Dan Hume's Blog

Early Development & iPhoneography from Shooting to Storytelling
March 1, 2012, 2:34 am
Filed under: Extended Major Project

I did talk about multimedia journalist Richard Hoci Hernandez in the Specialist Project. I saw one of his first videos about shooting with an iPhone and I was very inspired by his approach that it enticed me to actually try out his nifty techniques. He’s made a more recent video, which can viewed via link attached to image below. It looks at techniques of shooting and storytelling all specific to the iPhone. Watching this video for some reason gives more confidence to want to go and shoot whatever I want and to not question everything I shoot.

One thing he does mention, which I think is the reason I love shooting on an iPhone and it’s the freedom to not have to worry about fiddling with settings and different dials on a camera. The iPhone camera is less demanding when it comes to settings; therefore you have more focus on the subject of what you shoot.

Click on the image to watch the video.

I took some shots around Bournemouth town centre on last Saturday in the evening to keep me in constant focus with the subject of my documentary, which is isolation.

The first photo opportunity was of this person texting on a bench in the centre of Bournemouth’s high street. In the second image, I’m drawn to her body language, which shows her being more hunched forward and completely fixated on her mobile phone. Isolation!

The image to the left is a shot of someone listening to music with those big headphones. The actual headphones didn’t come out as clear in the photograph. The image to the right shows two people walking past each other. This was round about 5.30-6.00pm and the town buzz slowly died down, and there was this subtle sense of loneliness.

As I was sat waiting to meet someone, ‘on my own’ may I add, I saw this image emerging right in front of me with the town slowly becoming sparse and a hot air balloon floating in the background. It looked really peaceful. If this was a video clip, I’d use this in the documentary as a contrast to convey this idea of escapism. Music is a form of escapism for some people, and this as a scene would represent this chilled out relaxed mood.

The shot outside Mcdonalds was something I was told to shoot, in reference to an extract from a poem. It was derived from the cliche of young youths hanging around Mcdonalds at night, waiting to target vulnerable victims and take their money and possessions to survive. In this particular context, it’s the young youths that are the isolated subjects. If I was to reference this in my documentary, I would use it to show the reality of a particular  social issue against someone oblivious listening to music, oblivious to it.

I started shooting some stuff for my documentary when I went up to London on Sunday. I decided to shoot everything using the 8mm iPhone app because I want to bring something visually different to this video compared to my previous project.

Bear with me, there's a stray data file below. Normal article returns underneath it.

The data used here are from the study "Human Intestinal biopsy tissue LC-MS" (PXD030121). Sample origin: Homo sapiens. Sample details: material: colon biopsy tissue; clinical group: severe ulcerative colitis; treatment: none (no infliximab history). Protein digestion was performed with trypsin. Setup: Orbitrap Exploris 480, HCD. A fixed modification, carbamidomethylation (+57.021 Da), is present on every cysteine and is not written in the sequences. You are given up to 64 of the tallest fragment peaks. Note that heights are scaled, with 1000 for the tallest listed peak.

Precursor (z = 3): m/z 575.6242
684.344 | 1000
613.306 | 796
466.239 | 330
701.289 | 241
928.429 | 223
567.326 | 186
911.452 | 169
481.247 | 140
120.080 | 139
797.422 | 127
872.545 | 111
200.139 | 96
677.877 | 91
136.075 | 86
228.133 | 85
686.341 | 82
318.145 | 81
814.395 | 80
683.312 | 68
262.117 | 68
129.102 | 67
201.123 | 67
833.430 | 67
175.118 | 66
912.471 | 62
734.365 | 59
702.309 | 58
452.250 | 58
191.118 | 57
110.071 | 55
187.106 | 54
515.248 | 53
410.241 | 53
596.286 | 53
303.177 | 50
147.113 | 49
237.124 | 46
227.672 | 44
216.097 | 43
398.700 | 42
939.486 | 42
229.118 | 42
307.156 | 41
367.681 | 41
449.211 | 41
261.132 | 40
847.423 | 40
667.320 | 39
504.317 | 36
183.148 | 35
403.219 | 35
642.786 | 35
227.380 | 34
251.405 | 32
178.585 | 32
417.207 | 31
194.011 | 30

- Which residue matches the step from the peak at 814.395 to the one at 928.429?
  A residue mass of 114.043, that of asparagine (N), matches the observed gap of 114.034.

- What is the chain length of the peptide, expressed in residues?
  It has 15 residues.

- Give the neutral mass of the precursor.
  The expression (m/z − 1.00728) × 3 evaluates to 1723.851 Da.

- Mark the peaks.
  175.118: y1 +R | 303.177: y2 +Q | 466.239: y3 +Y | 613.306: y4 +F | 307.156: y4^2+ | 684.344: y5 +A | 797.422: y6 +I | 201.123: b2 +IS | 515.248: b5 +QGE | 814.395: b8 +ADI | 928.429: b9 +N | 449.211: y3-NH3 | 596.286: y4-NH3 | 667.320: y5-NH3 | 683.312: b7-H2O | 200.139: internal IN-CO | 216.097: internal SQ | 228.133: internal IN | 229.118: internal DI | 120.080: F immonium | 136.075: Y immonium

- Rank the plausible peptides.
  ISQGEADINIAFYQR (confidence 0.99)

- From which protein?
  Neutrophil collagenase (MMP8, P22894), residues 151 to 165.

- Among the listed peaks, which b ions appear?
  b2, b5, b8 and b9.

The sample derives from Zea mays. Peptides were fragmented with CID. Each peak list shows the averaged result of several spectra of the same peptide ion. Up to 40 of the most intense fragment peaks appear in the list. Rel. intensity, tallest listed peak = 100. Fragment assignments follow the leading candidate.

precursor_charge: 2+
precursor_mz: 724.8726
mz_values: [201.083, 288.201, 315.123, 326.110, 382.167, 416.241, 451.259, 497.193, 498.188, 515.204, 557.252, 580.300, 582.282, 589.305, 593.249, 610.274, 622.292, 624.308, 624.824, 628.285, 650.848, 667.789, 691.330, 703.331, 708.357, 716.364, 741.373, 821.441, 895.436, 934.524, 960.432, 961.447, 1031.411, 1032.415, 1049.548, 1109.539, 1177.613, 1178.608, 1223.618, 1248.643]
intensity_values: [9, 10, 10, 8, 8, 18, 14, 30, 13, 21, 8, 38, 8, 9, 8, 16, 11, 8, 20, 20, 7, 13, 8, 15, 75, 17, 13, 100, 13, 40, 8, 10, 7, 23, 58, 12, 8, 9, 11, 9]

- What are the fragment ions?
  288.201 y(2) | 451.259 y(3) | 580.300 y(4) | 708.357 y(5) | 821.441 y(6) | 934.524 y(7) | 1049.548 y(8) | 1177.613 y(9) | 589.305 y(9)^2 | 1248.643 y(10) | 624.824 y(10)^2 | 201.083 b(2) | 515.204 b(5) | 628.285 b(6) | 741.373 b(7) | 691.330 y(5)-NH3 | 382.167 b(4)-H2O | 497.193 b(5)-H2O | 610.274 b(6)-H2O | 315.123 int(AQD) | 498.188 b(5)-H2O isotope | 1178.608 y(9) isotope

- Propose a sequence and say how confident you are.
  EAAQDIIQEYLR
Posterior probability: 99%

The documentary explores the idea isolation amongst a densely populated place. Our dependance on technology, in a way, has enabled us to cut ourselves off from interacting with other people and the environment we’re in. Even if we are aware of what’s going on around us, we’re not always 100% focused on one thing like talking to someone face to face whilst texting. Listening to music on the move is another example of isolation amongst a crowed of people. People maybe looking face forward, but their minds could be immersed in the music. I’ve experienced this form of isolation myself, so I’m aware that I’m not paying attention to what’s going on around me. It’s like we now spend a lot more time living in our imagination.

I decided to make an edit of all the shots I took that day. I was really surprised at the amount shots I could take of people engaged with technology. I found it interesting at times, when someone was talking on a phone or texting, they would naturally put themselves in a remote place.

The Man With a Movie Camera

I’ve already made reference to this documentary in the specialist project, because I’ve been filming with a camera that has relatively limited functions. When Vertov made this film, he was using one of the very first video cameras and they had extremely limited functionality too.

This experimental film is really three in one: a documentary of a day in the life of the Soviet Union, a documentary of the filming of that documentary and a depiction of an audience watching that documentary. We see the cameraman and the editing of the film, but what we don’t see is any of the film itself.

Since I’ve been using the 8mm app, I’m kind of going backwards to the 1940’s visual style of filming. Here is another award winning film in the 1940’s, created by Italian director Vittorio De Sica.

De sica was part of the Italian neorealism film movement, which was characterized by stories set amongst the poor and the working class, filmed on location, frequently using nonprofessional actors. Italian neorealist films mostly contend with the difficult economic and moral conditions of post-World War II Italy, reflecting the changes in the Italian psyche and the conditions of everyday life: poverty and desperation.

The Bicycle Theif

A poor young father in postwar-ravaged Rome who finally finds work putting up Rita Hayworth posters around town, only to have his precious bicycle stolen the first day on the job. In a light moment as the father and his young son chase after the thief, the boy attempts to relieve himself against a wall, and his father lets him know they don’t have time for that. In another scene, the father tracks the thief into the kitchen of a brothel.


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